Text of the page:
Top Knot: Tie Travel transports wearers through thoughtful design
The first bowtie to leave Jared Jarvis’ sewing machine following the March 2020 launch of his handmade accessory line Tie Travel was “The New York.” Before he and his wife made the move to Baton Rouge to offer aid following the 2016 flood, Jarvis called the Big Apple home. Growing up in Staten Island, his favorite pastime was scouring thrift shops looking for neckties from days past. Vibrant colors and eye-catching patterns were hallmarks that spoke to a different time but that also spoke to Jarvis’ modern fashion sense.
“I love dressing formally,” he remarks, noting the lost art of dressing to the nines that was a way of life in times like the 1950s. “I would take the ties, which were usually thicker in width, and remake them into something that would work with my outfits today. People would see my ties and ask me to make ones for them.”
From those early commissions, Jarvis found his passion for not only sewing, but the process of creating a new garment. For him, the act of getting dressed is more than just a necessity, it’s an opportunity to transport oneself to another place and time, all simply by dressing the part.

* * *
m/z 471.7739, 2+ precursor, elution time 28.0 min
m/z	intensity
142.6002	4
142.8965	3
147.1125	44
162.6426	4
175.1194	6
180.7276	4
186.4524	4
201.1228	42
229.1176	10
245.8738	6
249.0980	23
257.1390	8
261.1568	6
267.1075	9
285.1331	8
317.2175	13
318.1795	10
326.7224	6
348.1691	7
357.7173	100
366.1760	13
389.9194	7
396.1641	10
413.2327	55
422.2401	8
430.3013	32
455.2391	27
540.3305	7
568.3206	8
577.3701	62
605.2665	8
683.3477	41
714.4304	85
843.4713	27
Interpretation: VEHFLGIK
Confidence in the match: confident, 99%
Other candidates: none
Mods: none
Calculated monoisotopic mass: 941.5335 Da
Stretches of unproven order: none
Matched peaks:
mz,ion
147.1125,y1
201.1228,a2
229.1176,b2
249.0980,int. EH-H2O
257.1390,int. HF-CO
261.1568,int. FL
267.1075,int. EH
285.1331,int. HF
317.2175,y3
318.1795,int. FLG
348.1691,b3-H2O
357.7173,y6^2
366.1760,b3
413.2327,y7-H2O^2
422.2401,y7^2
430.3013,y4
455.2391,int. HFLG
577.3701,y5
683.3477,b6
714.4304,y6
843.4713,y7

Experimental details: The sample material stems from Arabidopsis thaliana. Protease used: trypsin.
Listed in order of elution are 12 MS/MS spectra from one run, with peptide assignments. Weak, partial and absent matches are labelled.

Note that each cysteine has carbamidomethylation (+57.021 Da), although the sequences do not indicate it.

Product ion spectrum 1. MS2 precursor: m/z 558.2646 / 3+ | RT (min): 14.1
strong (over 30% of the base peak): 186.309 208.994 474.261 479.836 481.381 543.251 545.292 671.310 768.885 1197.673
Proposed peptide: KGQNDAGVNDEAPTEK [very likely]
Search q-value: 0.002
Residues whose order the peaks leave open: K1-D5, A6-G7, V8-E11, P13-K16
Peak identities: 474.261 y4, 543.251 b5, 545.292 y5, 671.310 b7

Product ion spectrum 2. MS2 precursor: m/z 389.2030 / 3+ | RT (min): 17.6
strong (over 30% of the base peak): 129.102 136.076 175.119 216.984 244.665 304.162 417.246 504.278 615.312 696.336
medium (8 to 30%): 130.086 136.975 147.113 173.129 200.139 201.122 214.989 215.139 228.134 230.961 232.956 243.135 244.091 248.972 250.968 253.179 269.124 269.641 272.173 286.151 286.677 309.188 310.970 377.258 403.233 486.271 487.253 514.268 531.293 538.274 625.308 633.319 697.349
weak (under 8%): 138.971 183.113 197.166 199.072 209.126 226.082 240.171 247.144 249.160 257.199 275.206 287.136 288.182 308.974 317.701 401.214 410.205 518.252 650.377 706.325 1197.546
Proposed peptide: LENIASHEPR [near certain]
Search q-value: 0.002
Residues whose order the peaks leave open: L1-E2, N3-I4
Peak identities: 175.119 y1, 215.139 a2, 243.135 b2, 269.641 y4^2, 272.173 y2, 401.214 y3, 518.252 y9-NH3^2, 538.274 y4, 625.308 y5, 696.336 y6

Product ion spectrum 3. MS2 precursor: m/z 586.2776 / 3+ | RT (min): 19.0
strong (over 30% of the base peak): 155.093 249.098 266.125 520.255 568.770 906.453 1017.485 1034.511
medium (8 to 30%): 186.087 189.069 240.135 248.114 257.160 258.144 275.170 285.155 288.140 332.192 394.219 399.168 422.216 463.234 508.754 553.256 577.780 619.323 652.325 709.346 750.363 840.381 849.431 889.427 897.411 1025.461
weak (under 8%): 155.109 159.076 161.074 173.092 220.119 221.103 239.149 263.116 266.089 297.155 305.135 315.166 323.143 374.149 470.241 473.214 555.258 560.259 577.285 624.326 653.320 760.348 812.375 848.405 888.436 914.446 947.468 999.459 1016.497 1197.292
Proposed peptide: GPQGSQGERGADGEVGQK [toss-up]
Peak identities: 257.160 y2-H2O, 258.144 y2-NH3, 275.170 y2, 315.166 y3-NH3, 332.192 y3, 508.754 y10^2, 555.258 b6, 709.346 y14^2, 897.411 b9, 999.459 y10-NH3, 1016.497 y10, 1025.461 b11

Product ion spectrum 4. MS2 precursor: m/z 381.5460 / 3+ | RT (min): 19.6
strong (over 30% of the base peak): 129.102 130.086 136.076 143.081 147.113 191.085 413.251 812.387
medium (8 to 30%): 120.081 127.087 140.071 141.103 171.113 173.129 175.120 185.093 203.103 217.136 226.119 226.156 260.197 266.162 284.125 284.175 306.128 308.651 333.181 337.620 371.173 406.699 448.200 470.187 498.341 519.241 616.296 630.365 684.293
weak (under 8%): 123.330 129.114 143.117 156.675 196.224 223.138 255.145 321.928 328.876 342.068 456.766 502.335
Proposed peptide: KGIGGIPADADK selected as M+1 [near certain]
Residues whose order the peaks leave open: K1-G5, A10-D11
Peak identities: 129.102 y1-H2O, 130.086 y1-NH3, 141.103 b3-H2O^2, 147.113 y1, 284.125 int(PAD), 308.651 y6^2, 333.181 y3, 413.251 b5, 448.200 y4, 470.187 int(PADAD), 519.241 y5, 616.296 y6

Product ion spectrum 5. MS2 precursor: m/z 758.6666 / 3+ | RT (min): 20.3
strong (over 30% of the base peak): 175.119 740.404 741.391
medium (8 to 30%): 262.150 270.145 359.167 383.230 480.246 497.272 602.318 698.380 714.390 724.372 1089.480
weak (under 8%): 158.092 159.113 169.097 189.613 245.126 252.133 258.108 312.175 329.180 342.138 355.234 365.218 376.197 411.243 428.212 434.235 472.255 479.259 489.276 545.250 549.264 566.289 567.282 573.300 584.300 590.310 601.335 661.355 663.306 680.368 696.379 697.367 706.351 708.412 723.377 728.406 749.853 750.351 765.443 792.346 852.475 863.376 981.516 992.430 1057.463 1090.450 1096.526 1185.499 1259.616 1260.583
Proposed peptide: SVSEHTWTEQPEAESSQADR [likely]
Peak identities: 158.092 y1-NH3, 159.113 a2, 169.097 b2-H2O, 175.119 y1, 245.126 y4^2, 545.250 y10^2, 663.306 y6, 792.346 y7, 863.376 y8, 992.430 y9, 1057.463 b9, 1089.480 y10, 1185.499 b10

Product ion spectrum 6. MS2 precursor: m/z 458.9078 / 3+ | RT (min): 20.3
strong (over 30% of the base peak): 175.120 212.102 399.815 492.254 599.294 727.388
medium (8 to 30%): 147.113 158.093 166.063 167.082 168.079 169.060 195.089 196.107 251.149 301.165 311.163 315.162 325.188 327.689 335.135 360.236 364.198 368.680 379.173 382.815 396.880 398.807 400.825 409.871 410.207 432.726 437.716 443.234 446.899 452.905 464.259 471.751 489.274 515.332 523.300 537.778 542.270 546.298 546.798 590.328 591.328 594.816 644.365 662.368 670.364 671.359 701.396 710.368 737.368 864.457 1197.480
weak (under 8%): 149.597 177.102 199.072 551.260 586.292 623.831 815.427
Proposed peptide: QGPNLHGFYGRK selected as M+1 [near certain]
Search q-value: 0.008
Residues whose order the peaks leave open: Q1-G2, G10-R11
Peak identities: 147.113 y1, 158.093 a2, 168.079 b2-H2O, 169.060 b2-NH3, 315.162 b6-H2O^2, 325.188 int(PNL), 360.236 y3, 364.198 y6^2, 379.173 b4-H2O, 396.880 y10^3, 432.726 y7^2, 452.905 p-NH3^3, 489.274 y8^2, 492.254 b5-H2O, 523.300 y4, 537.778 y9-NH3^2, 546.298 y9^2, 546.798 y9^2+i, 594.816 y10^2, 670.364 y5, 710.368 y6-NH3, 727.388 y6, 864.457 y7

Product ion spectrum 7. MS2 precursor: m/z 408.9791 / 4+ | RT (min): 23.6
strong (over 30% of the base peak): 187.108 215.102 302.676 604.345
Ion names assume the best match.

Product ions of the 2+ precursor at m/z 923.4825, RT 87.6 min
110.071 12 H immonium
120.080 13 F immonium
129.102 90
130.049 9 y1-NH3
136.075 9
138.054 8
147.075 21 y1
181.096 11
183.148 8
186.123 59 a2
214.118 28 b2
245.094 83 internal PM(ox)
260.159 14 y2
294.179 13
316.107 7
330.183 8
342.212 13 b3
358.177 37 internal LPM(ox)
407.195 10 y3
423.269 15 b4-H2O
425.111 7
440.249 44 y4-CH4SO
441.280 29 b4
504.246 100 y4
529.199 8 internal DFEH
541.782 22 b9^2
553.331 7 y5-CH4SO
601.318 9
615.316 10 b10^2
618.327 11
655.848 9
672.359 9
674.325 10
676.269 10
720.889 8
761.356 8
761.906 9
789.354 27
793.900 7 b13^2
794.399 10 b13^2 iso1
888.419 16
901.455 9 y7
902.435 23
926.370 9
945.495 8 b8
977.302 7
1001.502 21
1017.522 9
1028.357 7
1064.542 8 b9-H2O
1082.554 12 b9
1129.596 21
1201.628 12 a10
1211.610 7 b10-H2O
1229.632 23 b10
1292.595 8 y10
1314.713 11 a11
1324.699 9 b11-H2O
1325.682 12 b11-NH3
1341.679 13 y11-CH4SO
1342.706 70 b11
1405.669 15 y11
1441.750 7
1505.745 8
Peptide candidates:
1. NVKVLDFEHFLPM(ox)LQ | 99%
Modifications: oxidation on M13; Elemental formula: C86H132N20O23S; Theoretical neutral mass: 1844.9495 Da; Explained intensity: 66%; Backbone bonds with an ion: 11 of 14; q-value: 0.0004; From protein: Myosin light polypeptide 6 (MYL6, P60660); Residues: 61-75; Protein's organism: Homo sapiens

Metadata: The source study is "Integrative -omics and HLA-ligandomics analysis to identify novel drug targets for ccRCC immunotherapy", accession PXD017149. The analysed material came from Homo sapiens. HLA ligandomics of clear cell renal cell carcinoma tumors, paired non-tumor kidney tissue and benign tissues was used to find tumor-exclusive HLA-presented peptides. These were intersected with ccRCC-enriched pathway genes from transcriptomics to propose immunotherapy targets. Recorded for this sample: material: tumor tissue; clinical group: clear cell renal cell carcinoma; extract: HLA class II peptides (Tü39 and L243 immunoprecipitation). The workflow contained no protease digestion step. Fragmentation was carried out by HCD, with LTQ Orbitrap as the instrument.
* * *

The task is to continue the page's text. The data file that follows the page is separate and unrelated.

Naming his handmade bowties after some of his favorite towns and landmarks, Jarvis makes each accessory to order, even customizing them to suit right- or left-handed wearers. He also offers handsewn pocket squares that coordinate with his most popular ties. Each piece takes its wearer on a journey, whether to somewhere as distant as Dublin or as close as the LSU campus.
“I want to give people the chance to still experience the world even though we can’t exactly travel right now,” he says. “I know it sounds funny when it’s talking about ties but if you think about it, what’s the first thing you think of when you’re going on a trip? For me, it’s what to pack.”
As Tie Travel continues to attract an audience in Baton Rouge and beyond, Jarvis is hoping to expand to even more handmade and curated items like lapel pins and long ties, in addition to launching a video series that will feature professionals from across the country.
“I want to give people the tools to look and feel their best,” explains Jarvis. “I’m not here to say everyone should dress formally. My ties can be worn casually with something like a denim jacket, too. Style is all about setting yourself apart. That’s what I hope my ties do.” tietravel.com